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Tutorials Books About
Java Reflection

1 Java Reflection Tutorial
2 Java Reflection - Classes
3 Java Reflection - Constructors
4 Java Reflection - Fields
5 Java Reflection - Methods
6 Java Reflection - Getters and Setters
7 Java Reflection - Private Fields and Methods
8 Java Reflection - Annotations
9 Java Reflection - Generics
10 Java Reflection - Arrays
11 Java Reflection - Dynamic Proxies
12 Java Reflection - Dynamic Class Loading and Reloading




Java Reflection Tutorial


Java Reflection makes it possible to inspect classes, interfaces, fields and methods at runtime, without knowing the names of the classes, methods etc. at compile time. It is also possible to instantiate new objects, invoke methods and get/set field values using reflection.

Java Reflection is quite powerful and can be very useful. For instance, when mapping objects to tables in a database at runtime, like Butterfly Persistence does. Or, when mapping the statements in a script language to method calls on real objects at runtime, like Butterfly Container does when parsing its configuration scripts.

There are already numerous Java Reflection Tutorials on the internet. However, most of them, including Sun's own Java Reflection tutorial, only scratch the surface of Java Reflection and its possibilities.

This tutorial will get into Java reflection in more depth than most of the tutorials I have seen. It will explain the basics of Java Reflection including how to work with arrays, annotations, generics and dynamic proxies, and do dynamic class loading and reloading. It will also show you how to do more specific tasks, like reading all getter methods of a class, or accessing private fields and methods of a class. This tutorial will also clear up some of the confusion out there about what Generics information is available at runtime. Some people claim that all Generics information is lost at runtime. This is not true.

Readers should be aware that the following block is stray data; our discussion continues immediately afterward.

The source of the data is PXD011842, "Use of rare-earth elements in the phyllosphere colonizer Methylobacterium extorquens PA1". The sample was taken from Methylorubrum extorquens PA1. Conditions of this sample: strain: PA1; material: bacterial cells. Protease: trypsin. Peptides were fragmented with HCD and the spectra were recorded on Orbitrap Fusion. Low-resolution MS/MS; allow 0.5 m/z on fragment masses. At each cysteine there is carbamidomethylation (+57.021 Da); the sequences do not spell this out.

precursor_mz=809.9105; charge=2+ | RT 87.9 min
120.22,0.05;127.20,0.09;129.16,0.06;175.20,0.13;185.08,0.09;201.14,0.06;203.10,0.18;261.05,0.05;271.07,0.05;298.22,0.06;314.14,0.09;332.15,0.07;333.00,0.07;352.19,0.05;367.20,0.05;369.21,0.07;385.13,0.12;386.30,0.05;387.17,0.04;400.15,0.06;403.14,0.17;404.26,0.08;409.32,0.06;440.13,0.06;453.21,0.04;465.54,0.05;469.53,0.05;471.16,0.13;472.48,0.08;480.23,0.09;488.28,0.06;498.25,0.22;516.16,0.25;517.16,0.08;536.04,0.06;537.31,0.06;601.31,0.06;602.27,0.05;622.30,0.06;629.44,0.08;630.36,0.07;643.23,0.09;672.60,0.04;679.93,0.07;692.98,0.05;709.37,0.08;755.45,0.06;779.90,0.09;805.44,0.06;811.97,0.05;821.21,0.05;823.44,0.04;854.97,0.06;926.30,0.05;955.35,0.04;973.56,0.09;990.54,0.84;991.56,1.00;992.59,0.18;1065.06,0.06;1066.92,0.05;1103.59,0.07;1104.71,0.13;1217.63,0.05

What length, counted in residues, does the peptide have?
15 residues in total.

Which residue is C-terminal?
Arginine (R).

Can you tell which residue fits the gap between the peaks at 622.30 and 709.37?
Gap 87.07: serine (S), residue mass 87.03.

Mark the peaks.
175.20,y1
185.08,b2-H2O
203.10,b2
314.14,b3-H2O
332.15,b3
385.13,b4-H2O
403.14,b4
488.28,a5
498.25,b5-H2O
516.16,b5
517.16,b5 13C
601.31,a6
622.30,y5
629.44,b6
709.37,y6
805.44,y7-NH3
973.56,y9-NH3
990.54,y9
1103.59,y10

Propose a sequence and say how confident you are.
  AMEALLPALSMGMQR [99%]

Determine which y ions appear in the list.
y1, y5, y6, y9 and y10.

This tutorial describes the version of Java Reflection found in Java 6.

Java Reflection Example

Here is a quick Java Reflection example to show you what using reflection looks like:

Method[] methods = MyObject.class.getMethods();

for(Method method : methods){
    System.out.println("method = " + method.getName());
}

This example obtains the Class object from the class called MyObject. Using the class object the example gets a list of the methods in that class, iterates the methods and print out their names.

Exactly how all this works is explained in further detail throughout the rest of this tutorial (in other texts).

Table of Contents

You can find a list of all the topics covered in this tutorial at the top left of the page. This list is repeated on all pages in this tutorial.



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